I lived in Arizona some 40 years prior to my move to Texas in 2002 and made many a car trip to Southern California – the ocean attracts “Zonies” as nectar does hummingbirds – and never once do I remember stopping at Joshua Tree National Park en route.
Georges and I just spent a glorious four days in the 800,000-acre park and two days in the 700,000-acre Mojave National Preserve, home to the largest Joshua tree forest in the world. We hiked and hiked, and then we hiked some more. We marveled at the thickets of the giant, hairy evergreens nestled amid picturesque rock formations. We basked in the warm, sunny days and cuddled during the clear, cool, star-studded nights.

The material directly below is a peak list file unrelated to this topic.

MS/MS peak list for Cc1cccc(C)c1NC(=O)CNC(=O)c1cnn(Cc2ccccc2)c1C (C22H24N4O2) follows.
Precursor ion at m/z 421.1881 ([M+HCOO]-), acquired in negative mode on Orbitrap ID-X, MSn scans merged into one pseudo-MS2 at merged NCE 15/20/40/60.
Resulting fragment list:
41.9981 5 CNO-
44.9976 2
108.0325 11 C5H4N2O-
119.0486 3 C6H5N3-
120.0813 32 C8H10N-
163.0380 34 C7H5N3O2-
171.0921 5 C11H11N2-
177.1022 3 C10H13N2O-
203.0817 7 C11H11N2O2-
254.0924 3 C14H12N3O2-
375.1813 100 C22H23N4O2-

How did I miss this place all those many years?
Joshua trees, it turns out, aren’t trees at all. They are the largest member of the yucca family. Extremely slow growing, they can take 60-plus years to reach 15-40 feet in height and then live for several hundred years.
The largest Joshua tree on record, according to the park, was 80 feet tall and believed to be some 1,000 years old. That’s impressive: A yucca taller than an eight-story building that began growing nearly a half century before Columbus “discovered” America.
We figure this one is but a babe at maybe a couple hundred years old.
The trees only grow in the Mojave Desert, which as the smallest of North America’s four deserts and includes parts of California and Arizona. (The other three? Chihuahua, Great Basin, Sonoran.) Joshua trees are the signature species of the Mojave Desert, as is the towering saguaro to the Sonoran Desert, where I grew up outside of Tucson about an hour from the Mexican border.